Nobody Cares

    My sibling in Baldwin, NY was in denial to such great lengths about our mother having clinically diagnosed dementia, he did not care to help our mom until his girlfriend that was visiting the US on a Visa seen our mom dementia for herself, convinced him to arrest me when I had arguement with him, he married this same girl in court to keep her in the country on a pregnancy claim in one vacation week … to get me out of the way to control the liquidity rental income of our mom’s multi-family homes, than to believe his sister telling him our mother has dementia. He has since used our mother’s social security number to refinance his car loan and registered mom’s name for the vehicle, to name a few of his crimes.

    • Reply June 28, 2020


      We’re so sorry to hear about your sibling’s terrible behavior 🙁

  • Reply February 16, 2019


    Yes, Karen, I am in a very similar situation. Makes caring for Dad very difficult. Not sure how best to handle it.

  • Reply February 7, 2019

    Karen Surrett

    I have 2 brothers and both pretend that dad is fine. I’m the only one that helps mom care for him. He doesn’t bother me cause I know he can’t help that he doesn’t remember how to do things anymore. It’s my mom that will drive you crazy! Being around her is so depressing. She’s either complaining or fussing about something.I need help dealing with HER not him, does anyone else have this problem?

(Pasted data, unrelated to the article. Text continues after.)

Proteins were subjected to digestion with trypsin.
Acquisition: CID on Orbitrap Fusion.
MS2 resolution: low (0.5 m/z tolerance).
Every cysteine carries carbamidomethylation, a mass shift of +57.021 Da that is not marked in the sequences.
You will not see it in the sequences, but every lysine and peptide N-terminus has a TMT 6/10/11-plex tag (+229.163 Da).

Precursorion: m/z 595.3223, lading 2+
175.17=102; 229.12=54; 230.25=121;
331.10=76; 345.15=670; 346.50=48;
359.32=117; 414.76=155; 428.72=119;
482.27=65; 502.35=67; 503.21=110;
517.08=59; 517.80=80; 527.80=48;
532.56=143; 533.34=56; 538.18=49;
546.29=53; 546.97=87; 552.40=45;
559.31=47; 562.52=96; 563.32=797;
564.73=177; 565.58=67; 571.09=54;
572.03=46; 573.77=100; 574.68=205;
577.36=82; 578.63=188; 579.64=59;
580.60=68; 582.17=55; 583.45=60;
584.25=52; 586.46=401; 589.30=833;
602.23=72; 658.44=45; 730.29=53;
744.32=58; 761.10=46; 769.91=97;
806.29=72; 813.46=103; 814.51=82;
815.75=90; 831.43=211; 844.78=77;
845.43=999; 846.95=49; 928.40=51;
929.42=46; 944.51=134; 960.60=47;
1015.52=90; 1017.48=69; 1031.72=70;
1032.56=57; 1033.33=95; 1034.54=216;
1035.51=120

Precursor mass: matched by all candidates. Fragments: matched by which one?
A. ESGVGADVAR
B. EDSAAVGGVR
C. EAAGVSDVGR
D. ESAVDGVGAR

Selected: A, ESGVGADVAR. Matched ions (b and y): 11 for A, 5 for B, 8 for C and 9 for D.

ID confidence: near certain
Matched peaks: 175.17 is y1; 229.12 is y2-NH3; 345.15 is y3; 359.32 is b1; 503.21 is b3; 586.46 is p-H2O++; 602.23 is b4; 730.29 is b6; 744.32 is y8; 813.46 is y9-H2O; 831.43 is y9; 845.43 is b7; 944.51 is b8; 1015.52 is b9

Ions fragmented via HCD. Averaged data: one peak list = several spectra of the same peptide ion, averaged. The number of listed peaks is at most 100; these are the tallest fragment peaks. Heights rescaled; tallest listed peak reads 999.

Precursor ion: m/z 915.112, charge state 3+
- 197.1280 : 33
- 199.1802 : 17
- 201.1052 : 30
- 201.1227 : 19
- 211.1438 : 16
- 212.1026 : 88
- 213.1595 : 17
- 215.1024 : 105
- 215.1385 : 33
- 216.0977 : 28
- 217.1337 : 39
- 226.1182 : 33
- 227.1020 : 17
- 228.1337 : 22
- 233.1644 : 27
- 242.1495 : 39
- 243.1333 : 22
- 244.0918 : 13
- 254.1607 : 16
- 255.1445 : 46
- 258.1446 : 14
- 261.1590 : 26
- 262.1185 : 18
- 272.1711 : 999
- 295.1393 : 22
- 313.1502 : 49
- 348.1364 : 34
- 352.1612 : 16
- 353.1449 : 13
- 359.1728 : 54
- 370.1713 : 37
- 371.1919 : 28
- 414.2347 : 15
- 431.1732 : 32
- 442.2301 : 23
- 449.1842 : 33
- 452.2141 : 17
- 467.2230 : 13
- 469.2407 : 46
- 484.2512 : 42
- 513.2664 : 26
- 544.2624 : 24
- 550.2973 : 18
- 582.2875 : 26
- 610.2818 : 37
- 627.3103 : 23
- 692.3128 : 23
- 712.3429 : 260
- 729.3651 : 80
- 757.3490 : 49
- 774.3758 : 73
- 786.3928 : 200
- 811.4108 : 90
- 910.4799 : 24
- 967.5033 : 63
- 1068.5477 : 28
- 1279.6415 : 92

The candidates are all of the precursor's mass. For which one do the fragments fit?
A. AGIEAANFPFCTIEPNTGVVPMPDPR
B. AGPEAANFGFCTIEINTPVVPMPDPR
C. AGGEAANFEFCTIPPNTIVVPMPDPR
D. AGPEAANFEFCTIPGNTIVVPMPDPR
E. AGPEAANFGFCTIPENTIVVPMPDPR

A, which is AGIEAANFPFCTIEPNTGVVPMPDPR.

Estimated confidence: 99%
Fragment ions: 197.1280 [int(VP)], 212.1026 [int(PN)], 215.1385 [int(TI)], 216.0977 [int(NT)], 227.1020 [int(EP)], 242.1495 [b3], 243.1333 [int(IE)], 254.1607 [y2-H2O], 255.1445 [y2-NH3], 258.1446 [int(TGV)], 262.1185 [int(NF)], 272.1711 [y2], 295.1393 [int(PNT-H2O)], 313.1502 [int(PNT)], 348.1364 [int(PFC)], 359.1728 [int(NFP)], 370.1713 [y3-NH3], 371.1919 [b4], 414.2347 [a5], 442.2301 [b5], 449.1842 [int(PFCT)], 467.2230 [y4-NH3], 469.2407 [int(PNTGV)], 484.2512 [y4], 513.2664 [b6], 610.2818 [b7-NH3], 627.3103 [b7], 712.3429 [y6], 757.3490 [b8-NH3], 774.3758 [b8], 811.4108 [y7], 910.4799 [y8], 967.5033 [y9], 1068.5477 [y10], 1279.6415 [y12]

• Reply March 19, 2017


    If the family’s in denial, how do you have a caregiver?

    • Reply March 20, 2017


      Great question! The article is directed at the family caregiver who is trying to convince other people in the family that the older adult needs more help. Often, there’s a primary caregiver who sees the decline, usually because they see the older adult frequently. Other family members who aren’t close to the situation are more likely to be in denial that the decline is happening. That can cause disagreements about hiring in-home caregiving help or considering assisted living.

      • Reply February 11, 2021


        We finally solved the problem of denial by having both parents stay for a two week visit at the “deniers” homes. That visit finally brought the issue to light.

        • Reply February 11, 2021


          That’s a very effective way to show someone in denial exactly what the real situation is! Thank you for sharing.

  • Reply November 10, 2015

    Peter Kang

    I’ve actually written something similar to this article as well. There are definitely other signs that you should check out as well. For example, if you notice and emptier than usual fridge or lots of spoiled food, it might be a sign that your loved one isn’t eating properly because they’re unable to go outside. This can also lead to a decline in physical health and your loved one might look more frail.

    I definitely agree with you that as a caregiver for your loved one, educating yourself is one of the best things to do! There are tons of great resources out there and many of them are free.